the determination of a jury of his
peers before night.
Judge Kerr Closes.
Without preliminary flourishes Judge
W. A. Kerr this morning resumed his
closing argument where it was inter
rupted last evening. Step by step the
prosecutor took up the evidence in the
case and with keen and striking analy
sis showed up the flaws in the defend
ant's story, which is al there is left
for the genial doctor' to depend upon
to cause a reasonable doubt as to his
guilt. With cutting sarcasm Judie
Kerr showed how entirely inconsistent
with innocence and a desire to enforce
the laws were the mayor's official and
unofficial actseven those admitted by
himself upon the witness stand.
He painted graphic word pictures of
the defendant's brother, unwilling and
hesitating, compelled to go upon the
witness stand and under order of the
court to give damaging evidence against
the defendant. He told of other wit
nesses, reluctant to detail their shame
ful part in the nefarious transactions
of the Ames graft regime, who thru
the power of the law had been forced
to tell the truth, even when it hurt
their life-long friend. *j
The speaker alluded sarcastically to &
the defendant's attempt to deny the
statements of the men whom he himself
had led into trouble~and into the peni
tentiary, and asked the jury which
statements they were going to believe.
The Beformed Norbeck. a**3**-
"Can a man never tell the truth
again after he has once committed a j||
crime demanded the prosecutor in "$i|
speaking of the evidence of Norbeck.
"Can a man never repent? Can he
never again live a right life, even after
he has paid the penalty of obeying his
superior's orders by serving time in the &
penitentiary? -=&
That is what the defense wants you
to believe in this case. Will you "be- A
lieve it or will you believe that this zM
man without interest in the sending of *Jp
a man to the place from which he has tfi
been released is, under oath, telling you Z*4
the truth because he is compelled to!"
Cary Talks for Ames.
When Judge Kerr had finished, Mr. 1A
Cary rose. After an apology for his i
sometimes apparently disrespectful con- fp
duct toward the court, the attorney be
gan by emphasizing the fact that a man ii
cannot be convicted upon the uncor
roborated evidence of accomplices and *g)-
then, with little regard for the evidence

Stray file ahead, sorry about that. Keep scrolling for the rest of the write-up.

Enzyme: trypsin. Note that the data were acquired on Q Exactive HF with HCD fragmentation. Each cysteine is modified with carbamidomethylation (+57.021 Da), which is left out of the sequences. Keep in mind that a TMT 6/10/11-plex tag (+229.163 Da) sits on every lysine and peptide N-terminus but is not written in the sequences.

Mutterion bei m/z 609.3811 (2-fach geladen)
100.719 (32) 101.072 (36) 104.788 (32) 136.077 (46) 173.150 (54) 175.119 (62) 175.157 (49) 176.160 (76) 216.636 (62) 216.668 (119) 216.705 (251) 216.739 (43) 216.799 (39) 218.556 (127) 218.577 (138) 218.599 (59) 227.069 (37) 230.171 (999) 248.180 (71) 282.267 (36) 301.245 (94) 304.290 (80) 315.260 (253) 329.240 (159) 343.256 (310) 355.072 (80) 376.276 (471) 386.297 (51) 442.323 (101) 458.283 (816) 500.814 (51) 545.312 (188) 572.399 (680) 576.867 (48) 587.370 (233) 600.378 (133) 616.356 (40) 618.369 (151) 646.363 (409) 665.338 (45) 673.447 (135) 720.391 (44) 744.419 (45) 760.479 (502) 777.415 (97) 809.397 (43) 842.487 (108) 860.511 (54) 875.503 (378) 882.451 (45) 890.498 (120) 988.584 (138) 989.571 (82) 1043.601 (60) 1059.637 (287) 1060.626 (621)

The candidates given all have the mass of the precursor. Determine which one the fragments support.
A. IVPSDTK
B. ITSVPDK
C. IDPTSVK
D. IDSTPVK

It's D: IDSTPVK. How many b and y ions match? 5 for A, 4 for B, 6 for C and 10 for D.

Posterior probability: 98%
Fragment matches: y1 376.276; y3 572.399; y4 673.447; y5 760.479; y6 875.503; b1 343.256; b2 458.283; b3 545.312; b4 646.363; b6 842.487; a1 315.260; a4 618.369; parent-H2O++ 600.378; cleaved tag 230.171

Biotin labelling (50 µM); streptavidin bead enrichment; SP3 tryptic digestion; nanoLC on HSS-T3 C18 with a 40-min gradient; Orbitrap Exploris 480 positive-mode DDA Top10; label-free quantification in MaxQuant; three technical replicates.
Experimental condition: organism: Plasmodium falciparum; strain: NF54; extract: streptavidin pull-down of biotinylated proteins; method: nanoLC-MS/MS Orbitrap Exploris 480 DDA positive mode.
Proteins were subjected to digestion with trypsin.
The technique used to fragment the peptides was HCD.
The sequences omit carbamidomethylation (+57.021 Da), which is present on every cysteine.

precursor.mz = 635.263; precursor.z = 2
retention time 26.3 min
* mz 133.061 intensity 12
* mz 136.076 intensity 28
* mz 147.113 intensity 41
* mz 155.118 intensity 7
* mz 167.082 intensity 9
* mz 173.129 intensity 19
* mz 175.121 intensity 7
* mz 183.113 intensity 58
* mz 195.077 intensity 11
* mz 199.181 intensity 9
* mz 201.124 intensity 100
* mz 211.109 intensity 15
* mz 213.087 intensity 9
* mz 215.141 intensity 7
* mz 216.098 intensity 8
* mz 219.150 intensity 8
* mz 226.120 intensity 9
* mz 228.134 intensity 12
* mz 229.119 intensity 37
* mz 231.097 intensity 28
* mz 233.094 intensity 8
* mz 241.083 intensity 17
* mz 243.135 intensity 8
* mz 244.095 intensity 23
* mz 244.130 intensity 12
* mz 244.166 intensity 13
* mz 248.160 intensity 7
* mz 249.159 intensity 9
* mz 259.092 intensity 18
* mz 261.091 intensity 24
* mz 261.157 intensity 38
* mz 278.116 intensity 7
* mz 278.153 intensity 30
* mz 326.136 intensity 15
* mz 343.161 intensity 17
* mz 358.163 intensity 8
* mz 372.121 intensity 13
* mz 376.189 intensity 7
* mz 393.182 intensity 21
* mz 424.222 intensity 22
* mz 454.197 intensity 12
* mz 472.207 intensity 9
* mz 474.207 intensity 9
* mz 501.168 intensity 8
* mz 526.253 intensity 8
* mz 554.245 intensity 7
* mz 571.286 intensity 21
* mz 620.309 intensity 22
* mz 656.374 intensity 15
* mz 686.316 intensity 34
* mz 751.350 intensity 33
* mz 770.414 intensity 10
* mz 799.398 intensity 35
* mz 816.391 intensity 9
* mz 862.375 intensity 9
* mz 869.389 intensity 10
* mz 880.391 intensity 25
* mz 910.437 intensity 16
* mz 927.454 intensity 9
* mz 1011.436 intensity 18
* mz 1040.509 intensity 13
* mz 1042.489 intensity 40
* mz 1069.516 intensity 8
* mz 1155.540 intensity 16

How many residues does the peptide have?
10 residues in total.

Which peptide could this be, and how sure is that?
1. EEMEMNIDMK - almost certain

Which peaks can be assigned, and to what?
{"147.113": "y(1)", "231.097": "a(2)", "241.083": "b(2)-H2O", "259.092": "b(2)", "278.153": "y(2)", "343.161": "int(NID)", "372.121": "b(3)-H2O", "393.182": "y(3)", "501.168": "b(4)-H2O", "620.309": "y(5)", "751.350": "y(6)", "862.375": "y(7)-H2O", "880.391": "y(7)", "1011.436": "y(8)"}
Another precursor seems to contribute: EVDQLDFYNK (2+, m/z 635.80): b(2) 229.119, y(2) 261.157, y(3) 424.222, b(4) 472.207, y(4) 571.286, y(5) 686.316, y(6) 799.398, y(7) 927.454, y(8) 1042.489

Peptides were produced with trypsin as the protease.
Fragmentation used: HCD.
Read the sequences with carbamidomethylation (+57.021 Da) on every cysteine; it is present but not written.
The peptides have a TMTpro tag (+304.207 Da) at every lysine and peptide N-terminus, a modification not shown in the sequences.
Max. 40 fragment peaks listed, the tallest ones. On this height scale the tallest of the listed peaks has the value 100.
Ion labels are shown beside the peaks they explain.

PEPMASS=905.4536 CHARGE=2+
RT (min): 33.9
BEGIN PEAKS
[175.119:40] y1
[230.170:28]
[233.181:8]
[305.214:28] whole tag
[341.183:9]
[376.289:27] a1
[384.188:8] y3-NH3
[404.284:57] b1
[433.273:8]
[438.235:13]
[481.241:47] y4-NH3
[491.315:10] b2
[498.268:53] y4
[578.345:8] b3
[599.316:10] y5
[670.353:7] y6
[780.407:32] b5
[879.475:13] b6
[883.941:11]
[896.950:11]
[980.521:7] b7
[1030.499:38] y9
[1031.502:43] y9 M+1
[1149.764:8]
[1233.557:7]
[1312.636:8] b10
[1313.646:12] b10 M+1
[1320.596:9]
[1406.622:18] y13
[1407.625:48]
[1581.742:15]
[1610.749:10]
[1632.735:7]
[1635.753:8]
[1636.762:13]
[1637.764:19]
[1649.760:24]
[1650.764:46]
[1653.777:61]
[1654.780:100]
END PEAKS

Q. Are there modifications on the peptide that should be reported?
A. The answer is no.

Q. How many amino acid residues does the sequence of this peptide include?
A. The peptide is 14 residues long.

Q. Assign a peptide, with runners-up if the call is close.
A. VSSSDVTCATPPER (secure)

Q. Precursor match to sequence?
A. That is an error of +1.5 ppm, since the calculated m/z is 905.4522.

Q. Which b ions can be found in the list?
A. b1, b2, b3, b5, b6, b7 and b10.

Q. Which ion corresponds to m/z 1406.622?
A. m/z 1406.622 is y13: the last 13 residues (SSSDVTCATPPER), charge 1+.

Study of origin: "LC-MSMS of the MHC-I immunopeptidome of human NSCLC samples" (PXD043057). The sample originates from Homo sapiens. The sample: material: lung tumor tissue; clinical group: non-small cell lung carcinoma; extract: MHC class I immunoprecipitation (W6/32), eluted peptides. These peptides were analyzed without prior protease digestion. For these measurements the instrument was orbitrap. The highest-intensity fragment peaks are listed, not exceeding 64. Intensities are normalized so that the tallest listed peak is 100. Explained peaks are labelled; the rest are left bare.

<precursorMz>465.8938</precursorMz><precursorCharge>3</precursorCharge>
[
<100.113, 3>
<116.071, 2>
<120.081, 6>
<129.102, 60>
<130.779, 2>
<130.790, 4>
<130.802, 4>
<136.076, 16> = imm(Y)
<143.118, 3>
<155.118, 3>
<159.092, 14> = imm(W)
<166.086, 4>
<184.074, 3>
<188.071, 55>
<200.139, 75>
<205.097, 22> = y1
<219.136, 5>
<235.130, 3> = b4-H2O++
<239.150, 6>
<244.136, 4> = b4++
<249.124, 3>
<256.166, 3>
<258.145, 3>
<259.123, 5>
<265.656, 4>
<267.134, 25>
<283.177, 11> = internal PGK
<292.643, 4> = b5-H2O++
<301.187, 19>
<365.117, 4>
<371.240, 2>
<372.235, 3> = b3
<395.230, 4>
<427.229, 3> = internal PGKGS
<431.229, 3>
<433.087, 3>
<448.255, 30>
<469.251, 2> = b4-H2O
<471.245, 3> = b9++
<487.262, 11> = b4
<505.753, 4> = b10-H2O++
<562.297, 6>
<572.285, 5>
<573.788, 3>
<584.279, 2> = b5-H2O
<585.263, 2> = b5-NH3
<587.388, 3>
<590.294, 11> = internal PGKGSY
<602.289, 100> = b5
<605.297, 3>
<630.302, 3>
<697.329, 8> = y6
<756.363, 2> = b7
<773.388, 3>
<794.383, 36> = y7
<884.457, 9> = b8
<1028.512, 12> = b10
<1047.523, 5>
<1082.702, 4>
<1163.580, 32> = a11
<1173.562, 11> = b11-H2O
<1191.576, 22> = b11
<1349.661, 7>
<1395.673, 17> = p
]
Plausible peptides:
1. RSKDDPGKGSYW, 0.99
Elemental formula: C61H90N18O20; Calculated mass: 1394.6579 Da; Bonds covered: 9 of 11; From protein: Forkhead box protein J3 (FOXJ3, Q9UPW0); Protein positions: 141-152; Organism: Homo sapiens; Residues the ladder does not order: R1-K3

and the law, he declared-that this rule
of law and the constitutional rights of
the defendant would exclude the
evidence given by Gardner, Norbeck,
Brown and Fred Ames. pf
"And what have you left?" asked |p
the speaker. His answer was that ,"3
Hill's information of graft taken to the %%$
mayor and Mr. Boutell's testimony of %4
a conversation about women of the ^jj|
town being overtaxed were the only lag
pieces of testimony left to connect the vfl
defendant in any way with the graft
and the statement was followed with
an.attempt to explain away the sig- ^S
nincance of this testimony. jsfg
The Court on Accomplices. +f%
The law, as it will undoubtedly be
laid down by the court in his charge
Telating to accomplices, defines an ac
complice as one who knowingly, vol- f
untarily and with common intent withs||
the principal offender, unites in the^tS
commission of a crime." The crimeCX
in this case is the receiving of $20 from ^9
Bessie Lee. j. If
Upon these premises Gardner, and\U
possibly Norbeck, must be found to be
accomplices, but there is absolutely nol^ff
evidence in the case making Fred Ames **I
or Tom Brown accomplices. The evi-^1
dence of these two will, therefore, serve
to corroborate the other state wit-*
nesses.
Furthermore, the testimony of ac
complices is proper and must be taken
by the jury for just what -ihey think
it is worth. Upon this interpretation^
of the law, and in view of the case as%
i put in by the state, there seems, in the
eneral opinion, little chance of a ver
ict of not guilty.
Ames Seeks Disagreement.
According to one of the defendant's
counselors, what Dr. Ames hopes for
is that at least one of the jurors is his
personal friend and will hold out
against all odds.
Yesterday afternoon County Attor
ney F. H. Boardman was called as a
witness, but when an offer of what he
proposed to testify to was made pri
vately to the court, the state's objec
tions were sustained and the county
attorney was not allowed to take the
stand.
The state then rested. Judge Kerr
called Norbeck in rebuttal to show
where he secured the money he was
proved to have exhibited. He testified
that he received $300 from his brother
in-law in payment of a loan. Louis
Gjertsen testified that he had made out
the note for the loan and Mrs. Norbeck
further corroborated her husband's
explanation.
The cashier of the First National
bank showed from Dr. Ames' bank ac
count for 1901 and 1902 that only small
amounts had been on deposit and that
the money for the real estate purchased
by the defendant had not gone thru
this ordinary channel of business. The
inference was that being graft money,
it was not put in the bank*
i I